NEXT WEEK - 16th December  more writers let you see into their alter egos on their blogs:

Edith Parzefall 

Thriller writer, Edith Parzefall studied literature and linguistics in Germany and the United States. She worked as an editor, technical writer, team leader and project manager. Now a full-time writer, she strives to combine her two passions: writing and traveling.

She supports a street kids project in Recife, Brazil. When she visited Grupo Ruas e Pracas, she took part in a music and crafts workshop with the children. During her stay in Rio de Janeiro, Strays of Rio, a thriller set in this city of contrasts, took shape.

In 2008 she traveled through Chile, supposedly the safest country in South America. Stopped at a red light in their rented SUV, she and her partner were sandwiched between two trucks on the Pan-American highway. An unplanned excursion to the local hos­pital and the Carabineros de Chile allowed her insights she never meant to gain but wouldn’t want to miss. A new story idea sparked: Crumple Zone.

Together with British author Francene Stanley, she co-wrote the Higher Ground Series of four post-apocalyptic fantasy adventures.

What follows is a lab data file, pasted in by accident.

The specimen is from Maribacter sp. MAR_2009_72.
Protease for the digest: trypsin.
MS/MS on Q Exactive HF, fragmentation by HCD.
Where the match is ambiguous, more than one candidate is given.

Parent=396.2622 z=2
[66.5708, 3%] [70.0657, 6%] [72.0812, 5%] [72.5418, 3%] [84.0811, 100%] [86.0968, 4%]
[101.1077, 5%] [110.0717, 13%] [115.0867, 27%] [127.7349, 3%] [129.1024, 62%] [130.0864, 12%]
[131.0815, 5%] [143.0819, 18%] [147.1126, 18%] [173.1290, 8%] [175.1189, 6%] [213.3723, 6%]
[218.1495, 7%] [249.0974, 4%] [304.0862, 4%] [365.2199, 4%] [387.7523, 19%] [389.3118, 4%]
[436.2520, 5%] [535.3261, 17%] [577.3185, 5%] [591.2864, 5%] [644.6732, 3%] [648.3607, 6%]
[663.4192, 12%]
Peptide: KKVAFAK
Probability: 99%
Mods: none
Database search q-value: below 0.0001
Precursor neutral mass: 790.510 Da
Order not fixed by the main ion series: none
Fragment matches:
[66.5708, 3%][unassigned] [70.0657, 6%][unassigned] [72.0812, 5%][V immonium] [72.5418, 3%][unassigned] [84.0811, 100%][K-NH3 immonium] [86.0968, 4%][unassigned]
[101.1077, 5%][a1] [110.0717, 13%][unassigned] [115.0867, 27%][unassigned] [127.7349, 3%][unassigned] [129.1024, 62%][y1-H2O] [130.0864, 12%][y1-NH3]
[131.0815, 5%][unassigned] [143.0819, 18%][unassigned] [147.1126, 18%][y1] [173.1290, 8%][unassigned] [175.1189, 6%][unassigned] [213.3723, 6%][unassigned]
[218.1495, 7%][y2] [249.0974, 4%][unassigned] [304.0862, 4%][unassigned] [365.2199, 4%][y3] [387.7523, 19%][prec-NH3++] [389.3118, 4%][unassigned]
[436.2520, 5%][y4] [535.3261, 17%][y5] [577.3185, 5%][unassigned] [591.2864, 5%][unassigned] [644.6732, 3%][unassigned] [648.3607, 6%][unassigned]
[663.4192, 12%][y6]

Currently she’s completing the Adventure Treks Trilogy, humorous action adventures with depth—and dizzying heights. The first book, Snow White’s Slide, has just been released.

 Stacy Green 

Mystery/Thriller writer Stacy Green was born in Indiana and raised in Iowa. Stacy Green earned degrees in journalism and sociology from Drake University. After a successful advertising career, Stacy became a proud stay-at-home mom to her miracle child. Now a full-time author, Stacy juggles her time between her demanding characters and supportive family. She loves reading, cooking, and the occasional gardening excursion. Stacy lives in Marion, Iowa with her husband Rob, their daughter Grace, and the family’s three obnoxious but lovable canine children.